Since its inception almost 10 years ago—exclusively for Vista Virtual School (VVS) students—the robotics society has seen tremendous growth. With up to 14 kids as part the team, and originally working with Dev Facto (including using its workspace), it has now transitioned to the VVS Calgary Campus full-time, and works with former and current VVS, Alberta Distance Learning Centre, Pembina Hills Public Schools and other Alberta junior and senior high students, as well as SAIT and Keyano College (Fort McMurray).
Phoebe Arcilla, involved since the start of the program—still remains engaged, as she currently coaches two teams with her son, Logan—and has held positions such as director and event organizer with western Canada’s robotics society and programs. She currently sits on the First Robotics Society Western Canada’s Board of Governors, in addition to teaching high school math at VVS.
STEM Robotics—Inspiring Albertan: Phoebe Arcillla (CTV Calgary feature)
“It inspires kids to think outside the box with project-based work,” she said. “It gives them a chance to be creative, artistic in a different way.”
Teaching math, electronics and robotics for high school students has prepared Arcilla well. She’s been able to develop her passion and grow from there.
Originally getting involved to learn more and even potentially teach robotics-related content, Arcilla started volunteering with FIRST Robotics competitions and used Lego Mindstorm kits to build robots. Moving from there to VEX Robotics—which uses hand-held controllers to build dual control robots—a team was established.
“It’s not really just the coach leading,” said Arcilla. “Parents are involved and part of the team, and that adds to the excitement in what the students can achieve.”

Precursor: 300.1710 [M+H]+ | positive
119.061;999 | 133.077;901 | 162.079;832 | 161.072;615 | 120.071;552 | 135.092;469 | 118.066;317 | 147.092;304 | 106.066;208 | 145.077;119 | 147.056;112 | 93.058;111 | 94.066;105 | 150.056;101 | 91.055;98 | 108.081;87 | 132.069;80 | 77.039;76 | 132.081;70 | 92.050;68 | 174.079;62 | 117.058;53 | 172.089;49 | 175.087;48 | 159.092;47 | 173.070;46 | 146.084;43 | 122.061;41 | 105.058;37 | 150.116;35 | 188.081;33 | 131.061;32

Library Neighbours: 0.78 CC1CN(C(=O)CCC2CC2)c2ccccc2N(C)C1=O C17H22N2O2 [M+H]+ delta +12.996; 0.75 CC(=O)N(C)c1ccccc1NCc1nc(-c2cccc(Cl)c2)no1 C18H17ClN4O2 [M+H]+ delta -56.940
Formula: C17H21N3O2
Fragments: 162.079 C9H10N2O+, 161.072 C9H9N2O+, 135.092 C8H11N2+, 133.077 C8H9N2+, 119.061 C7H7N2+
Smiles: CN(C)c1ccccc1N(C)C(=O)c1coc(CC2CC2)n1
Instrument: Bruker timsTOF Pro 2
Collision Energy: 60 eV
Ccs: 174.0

The first team saw three grade seven students working together under her guidance, all the way to Louisville, Kentucky (USA) to compete and defeat high school students, as champions two years in a row. In fact, since students were spread out across Alberta, they met on Skype, through email and the phone for over six months before getting into the same room—an amazing feat considering the team’s successes.
Now there are two teams coached by Phoebe and her son (Logan is also a former VVS student); the Gearheads and the 12 Volts are both are set on finishing the 2018-19 season ranked in the top five for the province, with the Gearheads achieving the highest ranked team in the fourth round going into the FIRST Tech Challenge Alberta Championship on March 9-10.
The two teams both finished second overall in their championship competition, and the Gearheads showed excellent character in lending the competing team parts so they could compete in the final match effectively.
These teams are part of the FIRST Tech Challenge Program, that uses Tetrix (aluminum) based robots that start out with a limit of 18 inches in three dimensions. This program sees students in grades 7-12 go head-to-head to design, build, and compete against other teams in the province and even internationally.
One of the main goals of the club is to build character, knowledge and confidence through learning, with a further focus on developing skilled people to like—and have—opportunities (related to robotics) within Alberta. In fact, students are still connected from the original teams, even as they attend post-secondary programs at NAIT, the University of Alberta and other institutions, and are able to translate the skills they’ve learned, applying it in their future learning.
“It doesn’t start at college—it starts in elementary,” according to Arcilla. “Exposure at a young age helps this, as it develops students locally and gives them great options for the future.”
Photos below, provided by Phoebe Arcilla: